The Tenth Inning – Week 7 ]]> include($base_url . “/includes/header.htm”); ?>
By Mike Ivcic
This past weekend presented one of the most interesting and dynamic dichotomies that have ever existed on a baseball diamond. Meeting for the first time this season, the Rangers and Angels entered their three game series in Arlington in completely different trajectories, mostly because of the play of each teamâs superstar. Josh Hamilton is playing at an otherworldly pace for Texas, batting .402 with 18 homeruns and 44 RBIâs so far this season. Meanwhile Los Angeles is still waiting for the emergence of Albert Pujols, whoâs numbers are .196, 1, and 12 in those same three categories. Even a return to the same ballpark where he hit three homeruns during one game in last yearâs World Series couldnât help shake Pujols out of the longest slump of his career. Angels fans â and now, probably, the Angels front office, too â are wondering just when theyâre going to get a return on their 10-year, $240 million investment.
But is the answer, perhaps, never? And what impact, if any, will that have on Josh Hamilton when the Texas slugger becomes a free agent after this offseason. Welcome to the “contract” edition of “The Tenth Inning.”
In order to determine just how valuable Hamilton is with regards to dollars and cents, the best bet is to look back on the other high-profile free agents that have hit the market recently. Here’s a look at the 20 highest paid players from 2011, according to Cot’s Baseball Contracts:
There are a couple of things that immediately stand out about this list. First, seven of the 20 players on this list played in New York last year â four Yankees, three Mets. Secondly, just about half of this list (seven, to be exact) is comprised of pitchers, and for our purposes here they’re not going to be included. So the adjusted list now reads as follows:
Now, one interesting tidbit here is that NONE of these players were traded to their current teams during the contract that resulted in the dollar amount listed above. Yes, Alex Rodriguez and Miguel Cabrera were both traded, but each signed their current deals during a free agent period when there were other teams bidding for their services. Thus, there are two key lists upon which to focus: those who resigned with their current teams as a free agent (or never hit the market at all, in the case of Ryan Howard) and those who changed teams as a result of signing the big, long-term deal. Here’s how that split looks:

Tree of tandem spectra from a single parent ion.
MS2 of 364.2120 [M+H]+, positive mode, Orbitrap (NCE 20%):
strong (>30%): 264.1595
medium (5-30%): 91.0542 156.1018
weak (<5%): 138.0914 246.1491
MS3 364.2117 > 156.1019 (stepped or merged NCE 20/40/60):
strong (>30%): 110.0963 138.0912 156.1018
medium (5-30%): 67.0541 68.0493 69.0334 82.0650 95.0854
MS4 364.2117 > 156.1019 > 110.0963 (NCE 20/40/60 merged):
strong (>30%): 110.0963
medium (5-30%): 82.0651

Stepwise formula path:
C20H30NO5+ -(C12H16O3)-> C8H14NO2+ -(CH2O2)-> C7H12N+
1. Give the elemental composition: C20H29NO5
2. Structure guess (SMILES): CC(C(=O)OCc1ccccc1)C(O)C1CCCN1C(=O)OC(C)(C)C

And now we focus on the right side of that chart above. Of those seven players, it can be argued that not a single one of those players has lived up to his current mammoth contract, and that only Mark Teixeira came anywhere close to producing his career average numbers during the first year of that deal â and he’s been in a progressive decline ever since. The Angels signed two centerfielders in Hunter and Wells, and now have a rookie in Mike Trout manning the middle of the outfield and outplaying both of them, creating a massive logjam that saw the forced exodus of Bobby Abreu and declining offensive production in both corner outfield spots. Lee has been solid since signing with Houston, but the Astros haven’t made the playoffs since bringing him into the fold. Soriano’s struggles in Chicago have been well-documented, as were Beltran’s in New York â and look at how Carlos is playing this season in St. Louis without the pressure of living up to a nine-figure contract. And even the biggest Beltran hater (I will never forgive watching called strike three from now-teammate Adam Wainwright in the 2006 NLCS) would take Carlos in a heartbeat over the current leftfield travesty that is Jason Bay. In short, all seven of the highest paid position players who left one team to sign a massive new contract with another team completely underproduced right from the start and never really managed to fully recover.